Some questions answered, but many remain

The Yanks are ready, so they say. They were sufficiently humbled by Italy to the point where they expect anything and everything in Athens.

They pretty much have a pass to the medal round, unless Tim Duncan defects or breaks a leg. After that, it's anyone's guess. The Olympians didn't exactly dazzle or dominate in their exhibition tour through Europe, but they found ways to win after getting smoked by the Italians.

And three of their wins in Europe were against countries that won't even field teams in Greece. (That doesn't mean that Germany isn't much better than, say, Angola, who is in Athens thanks mainly to geography.)

We don't know a whole lot more about the U.S. men's basketball team now than we did when Larry Brown opened his Jacksonville gulag at the end of last month. We knew that as long as they had Duncan, the Yanks stood an excellent chance in any game. That has proven to be correct. The Big Fundamental averaged 17.7 points, 8.7 rebounds and 1.5 blocks and shot 66 percent from the field in the United States' six exhibitions. (There was one game in Florida before the five-game European trip.) In the final four victories (Germany, Serbia and two over Turkey), Duncan averaged 19 points a game.

We wondered about their outside shooting, especially against the zone defenses they are likely to see. That hasn't changed. Although the Yanks shot 54 percent as a team, they shot only 30 percent from 3-point range. Carmelo Anthony made only four of 15 treys while Lamar Odom and LeBron James each went 1-for-6 and Stephon Marbury (the lowest average scorer on the team) missed all five of his. On the other hand, Iverson, who struggles in the NBA to hit 42 percent of his shots, morphed into Mark Price, knocking down 26 of 44 3-pointers from the field, or an astonishing 59 percent. At that rate, Jim O'Brien might soon be appealing to the NBA's Competition Committee to immediately install the international rules.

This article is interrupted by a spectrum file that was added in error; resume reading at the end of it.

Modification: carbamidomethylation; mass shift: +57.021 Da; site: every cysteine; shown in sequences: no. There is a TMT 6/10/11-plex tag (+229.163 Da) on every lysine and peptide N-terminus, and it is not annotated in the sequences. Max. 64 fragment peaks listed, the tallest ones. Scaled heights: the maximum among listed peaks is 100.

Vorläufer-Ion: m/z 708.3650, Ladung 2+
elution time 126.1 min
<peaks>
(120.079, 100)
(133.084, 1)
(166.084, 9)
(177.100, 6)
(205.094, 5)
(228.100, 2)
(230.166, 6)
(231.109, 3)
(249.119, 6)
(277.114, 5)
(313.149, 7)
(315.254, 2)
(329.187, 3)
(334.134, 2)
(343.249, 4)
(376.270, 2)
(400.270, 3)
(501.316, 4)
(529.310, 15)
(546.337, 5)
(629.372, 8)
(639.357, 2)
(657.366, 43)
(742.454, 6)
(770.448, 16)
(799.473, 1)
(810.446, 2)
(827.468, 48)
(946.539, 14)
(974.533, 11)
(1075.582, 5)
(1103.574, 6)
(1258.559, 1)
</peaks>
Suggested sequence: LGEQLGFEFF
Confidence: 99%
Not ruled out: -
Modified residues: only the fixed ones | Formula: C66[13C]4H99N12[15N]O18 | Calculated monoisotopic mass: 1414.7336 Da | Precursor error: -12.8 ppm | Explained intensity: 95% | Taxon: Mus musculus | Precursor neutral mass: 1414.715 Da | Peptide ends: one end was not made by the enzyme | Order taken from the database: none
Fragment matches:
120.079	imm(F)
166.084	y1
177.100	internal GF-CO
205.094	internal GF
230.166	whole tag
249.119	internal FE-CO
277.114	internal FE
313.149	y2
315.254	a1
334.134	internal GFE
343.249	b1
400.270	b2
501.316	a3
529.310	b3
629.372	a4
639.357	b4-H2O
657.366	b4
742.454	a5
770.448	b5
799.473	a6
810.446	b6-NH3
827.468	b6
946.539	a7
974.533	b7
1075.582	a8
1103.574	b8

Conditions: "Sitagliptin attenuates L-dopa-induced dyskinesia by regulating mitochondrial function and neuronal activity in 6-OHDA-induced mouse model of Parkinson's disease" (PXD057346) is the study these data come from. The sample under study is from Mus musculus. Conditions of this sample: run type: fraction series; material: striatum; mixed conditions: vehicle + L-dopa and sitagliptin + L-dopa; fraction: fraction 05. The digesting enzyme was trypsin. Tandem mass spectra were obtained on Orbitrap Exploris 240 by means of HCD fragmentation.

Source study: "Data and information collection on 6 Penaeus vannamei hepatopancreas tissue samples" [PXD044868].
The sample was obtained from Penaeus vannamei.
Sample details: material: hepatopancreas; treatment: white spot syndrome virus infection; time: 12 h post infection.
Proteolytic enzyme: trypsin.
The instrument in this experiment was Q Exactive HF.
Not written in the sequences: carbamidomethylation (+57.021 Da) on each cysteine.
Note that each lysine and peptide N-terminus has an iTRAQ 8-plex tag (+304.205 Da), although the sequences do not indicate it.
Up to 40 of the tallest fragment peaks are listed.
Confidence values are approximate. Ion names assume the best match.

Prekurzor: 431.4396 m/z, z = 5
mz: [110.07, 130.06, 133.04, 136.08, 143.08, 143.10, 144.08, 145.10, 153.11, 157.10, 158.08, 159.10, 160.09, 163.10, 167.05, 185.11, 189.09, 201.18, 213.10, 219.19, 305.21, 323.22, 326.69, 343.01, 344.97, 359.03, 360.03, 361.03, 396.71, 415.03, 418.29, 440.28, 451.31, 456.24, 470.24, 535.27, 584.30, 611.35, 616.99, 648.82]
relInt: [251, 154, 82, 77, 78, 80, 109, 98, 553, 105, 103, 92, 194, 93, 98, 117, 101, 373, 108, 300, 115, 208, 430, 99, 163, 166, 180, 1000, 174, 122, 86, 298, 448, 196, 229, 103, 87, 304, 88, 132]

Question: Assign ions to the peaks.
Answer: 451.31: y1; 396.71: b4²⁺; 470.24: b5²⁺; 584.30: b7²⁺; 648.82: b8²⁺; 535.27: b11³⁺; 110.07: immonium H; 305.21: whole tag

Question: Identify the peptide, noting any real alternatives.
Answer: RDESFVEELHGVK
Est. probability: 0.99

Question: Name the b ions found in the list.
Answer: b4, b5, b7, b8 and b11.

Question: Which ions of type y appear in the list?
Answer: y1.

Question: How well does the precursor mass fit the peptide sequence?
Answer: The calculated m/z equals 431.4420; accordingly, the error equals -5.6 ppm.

We wondered how the offense would fare in international competition; there was the good (the 54.2 percent shooting with only one game -- Germany -- below 50 percent) and the not-so-good (15 turnovers per game.) We wondered how the young players would respond to the R&R of international hoops -- rules and referees. That is an ongoing and evolving process; Richard Jefferson was the only player on Team USA to foul out of a game and the team committed one less foul over six games than the opposition.

The U.S. men did show their muscle on the glass, outrebounding opponents by an average of nine per game. Team USA held its opponents to 38.8 percent shooting. After a rocky start against Puerto Rico and Italy (27-of-46), its free-throw shooting picked up over the last four games (43-of-54). Free-throw shooting was a big problem at the World Championships in Indianapolis in 2002.

Brown pretty much stuck with the same starting five -- Duncan, Marbury, Odom and Jefferson started all six games. Allen Iverson started five; he, James and Amare Stoudemire were late for a meeting and were suspended for the exhibition opener against Puerto Rico. (Shawn Marion started the one game Iverson missed.) The normal starting five all averaged 20 or more minutes (the games are 40 minutes), with Duncan's 28.8 leading the way.